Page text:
The Armenians and Assyrians form a substantial and significant minority in Orebro and are an important part of the city's life and culture. Years of persecution and harassment in their native countries have forced the Assyrians to flee, and with the genocide as a traumatic memory, the Left Party's genocide monument proposal is intended to honor the communities.
The genocide monument would facilitate the dialog about the genocide among Assyrians, Armenians and Swedish residents, and insure that this important historical event is not forgotten. Residents of Orebro would get a clearer picture of the Armenians and Assyrians and of their shared genocide in 1915.
"Today there are 5000 Armenians and Assyrians living in Orebro and it is essential that we notice their history," says Murad Artin, a municipal commissioner in Orebro.
The proposal from the Left Party involves an artistically designed historical monument that would convey the background of the Armenians and Assyrians and their past of persecution and harassment.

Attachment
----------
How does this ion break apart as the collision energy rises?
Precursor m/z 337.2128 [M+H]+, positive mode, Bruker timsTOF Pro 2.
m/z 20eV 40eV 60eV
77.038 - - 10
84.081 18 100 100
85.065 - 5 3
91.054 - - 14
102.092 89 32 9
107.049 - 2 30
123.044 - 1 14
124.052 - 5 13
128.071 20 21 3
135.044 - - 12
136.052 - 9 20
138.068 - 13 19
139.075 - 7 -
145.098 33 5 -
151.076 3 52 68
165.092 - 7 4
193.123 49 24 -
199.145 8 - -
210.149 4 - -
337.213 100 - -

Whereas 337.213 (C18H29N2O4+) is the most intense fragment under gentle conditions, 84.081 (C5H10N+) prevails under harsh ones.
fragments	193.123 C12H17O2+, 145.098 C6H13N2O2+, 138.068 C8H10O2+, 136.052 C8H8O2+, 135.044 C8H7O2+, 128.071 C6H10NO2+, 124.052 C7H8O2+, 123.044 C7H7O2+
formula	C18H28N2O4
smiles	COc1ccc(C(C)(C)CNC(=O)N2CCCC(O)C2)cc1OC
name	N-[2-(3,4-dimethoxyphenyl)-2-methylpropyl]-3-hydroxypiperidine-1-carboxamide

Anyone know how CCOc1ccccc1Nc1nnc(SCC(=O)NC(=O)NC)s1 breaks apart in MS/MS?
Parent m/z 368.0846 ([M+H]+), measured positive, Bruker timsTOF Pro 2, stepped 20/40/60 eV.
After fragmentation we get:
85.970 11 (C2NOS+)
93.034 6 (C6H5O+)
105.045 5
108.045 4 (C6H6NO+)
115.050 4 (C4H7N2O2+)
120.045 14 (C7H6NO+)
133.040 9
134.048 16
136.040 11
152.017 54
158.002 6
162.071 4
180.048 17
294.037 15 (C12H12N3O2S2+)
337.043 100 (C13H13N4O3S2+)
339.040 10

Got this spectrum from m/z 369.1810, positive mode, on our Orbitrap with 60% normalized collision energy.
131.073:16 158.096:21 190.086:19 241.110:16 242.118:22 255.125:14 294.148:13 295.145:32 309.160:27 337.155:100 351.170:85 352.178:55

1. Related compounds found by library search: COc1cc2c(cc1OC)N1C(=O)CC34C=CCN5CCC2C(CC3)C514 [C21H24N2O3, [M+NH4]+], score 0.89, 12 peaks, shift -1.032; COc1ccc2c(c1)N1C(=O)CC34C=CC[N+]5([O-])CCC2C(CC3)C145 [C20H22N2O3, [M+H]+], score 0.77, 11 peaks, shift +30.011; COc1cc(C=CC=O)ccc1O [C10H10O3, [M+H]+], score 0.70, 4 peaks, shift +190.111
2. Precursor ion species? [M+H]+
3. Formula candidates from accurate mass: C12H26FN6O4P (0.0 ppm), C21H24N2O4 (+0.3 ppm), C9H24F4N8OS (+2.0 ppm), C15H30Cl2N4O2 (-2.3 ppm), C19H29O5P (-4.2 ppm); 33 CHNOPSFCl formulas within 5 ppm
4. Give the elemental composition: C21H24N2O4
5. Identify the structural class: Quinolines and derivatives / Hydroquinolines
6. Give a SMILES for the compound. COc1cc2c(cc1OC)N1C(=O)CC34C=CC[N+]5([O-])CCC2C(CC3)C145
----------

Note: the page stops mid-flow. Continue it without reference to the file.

Bush Commemorates Armenian Genocide
WASHINGTON April 24 (UPI) -- U.S. President George W. Bush marked the deaths of 1.5 million Armenians, calling the mass killings among "the greatest tragedies of the 20th century."
"All who cherish freedom and value the sanctity of human life look back on these horrific events in sorrow and disbelief," Bush said in a statement Tuesday.
The mass deaths occurred in the waning years of the Ottoman Empire, and Turkey has worked hard to keep the world from labeling the killings genocide.
"Each year on this day, we pause to remember the victims of one of the greatest tragedies of the 20th century, when as many as 1.5 million Armenians lost their lives in the final years of the Ottoman Empire, many of them victims of mass killings and forced exile," Bush said.
"The world must never forget this painful chapter of its history."
President Bush Marks Remembrance Of WWI-Era Armenian Killings
Herald Tribune, France April 24 2007
WASHINGTON: President George W. Bush issued a statement of remembrance Tuesday for the estimated 1.5 million Armenians killed at the end of the Ottoman empire but stopped short of using the word genocide.
The wording followed long standing U.S. policy on the politically fraught word. The statement comes as Turkish and Armenian interest groups wrangle over a proposed congressional resolution calling for recognition of the World War I-era killings as genocide.